London County Hall is a Grade-II* listed building, built between 1911 and 1939 to house the London County Council (LCC), later the Greater London Council (GLC). The Southern wings of the 6th and 7th floors have remained largely unoccupied since the departure of the GLC, due to a lack of vertical circulation (lift access).
‘Orchard Courtyard’ is a proposal to re-activate the vacant spaces at the Southern end of London County Hall, creating universal access to all floors through the insertion of a new vertical circulation core in the South East lightwell. The Orchard Courtyard development includes the construction of a new ground floor slab within the lightwell to create a new fully accessible, light filled ground floor lobby, a new glazed roof at high level, access to the floors above via a new glass lift tower and the creation of new amenity space for tenants at roof level, with views to the Thames and Palace of Westminster.
Inspired by the fabric of this beautiful listed building, the proposed design is characterised by detailing which has been drawn from existing features and materials – from the bronze coloured window frames and linings, to the white glazed bricks that line the existing light wells. Between the newly planted Honey Locust Trees, slender white steel columns are encased in curved concrete collars at the base which appear to grow from the floor, supporting the new glazed roof above – creating a forest-like appearance, and bringing new life to the space. Light steel frames support the roof above touching the building lightly and ensuring minimal impact of the structure on the existing building facades. The pattern of a new ornate terrazzo floor is inspired from the unique circular windows that feature in the lightwells of the building, and resonates with the existing ornate floors that feature in many of the entrance halls to London County Hall.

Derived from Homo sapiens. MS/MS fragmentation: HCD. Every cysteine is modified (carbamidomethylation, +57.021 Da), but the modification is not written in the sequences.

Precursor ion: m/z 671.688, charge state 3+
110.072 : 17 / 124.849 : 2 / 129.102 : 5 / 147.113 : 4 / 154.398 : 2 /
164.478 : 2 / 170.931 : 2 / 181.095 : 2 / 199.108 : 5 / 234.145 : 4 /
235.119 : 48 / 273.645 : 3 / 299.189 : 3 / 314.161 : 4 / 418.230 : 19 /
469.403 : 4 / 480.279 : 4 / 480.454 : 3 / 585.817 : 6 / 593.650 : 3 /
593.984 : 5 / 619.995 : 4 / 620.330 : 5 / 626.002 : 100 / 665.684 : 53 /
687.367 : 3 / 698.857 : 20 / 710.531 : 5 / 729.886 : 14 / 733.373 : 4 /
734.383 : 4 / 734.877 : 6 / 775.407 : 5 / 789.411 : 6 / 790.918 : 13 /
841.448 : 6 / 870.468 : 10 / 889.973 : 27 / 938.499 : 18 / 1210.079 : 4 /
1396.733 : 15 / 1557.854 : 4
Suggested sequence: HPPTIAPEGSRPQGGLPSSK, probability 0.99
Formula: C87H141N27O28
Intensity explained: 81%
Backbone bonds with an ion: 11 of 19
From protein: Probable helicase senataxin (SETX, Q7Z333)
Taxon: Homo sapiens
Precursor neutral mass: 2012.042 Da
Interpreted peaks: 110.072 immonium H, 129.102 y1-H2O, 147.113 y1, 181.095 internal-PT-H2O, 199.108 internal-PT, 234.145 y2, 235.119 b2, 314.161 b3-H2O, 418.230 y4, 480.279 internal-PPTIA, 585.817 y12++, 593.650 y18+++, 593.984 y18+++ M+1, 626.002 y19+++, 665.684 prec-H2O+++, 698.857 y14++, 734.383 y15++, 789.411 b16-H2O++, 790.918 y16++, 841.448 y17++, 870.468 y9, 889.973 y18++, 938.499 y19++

The Orchard Courtyard brings new life and vibrancy to a vacant area of County Hall and is the latest in a series of interventions which will transform the vertical circulation through building, providing access to vacant spaces and ensuring active occupation of the building for years to come.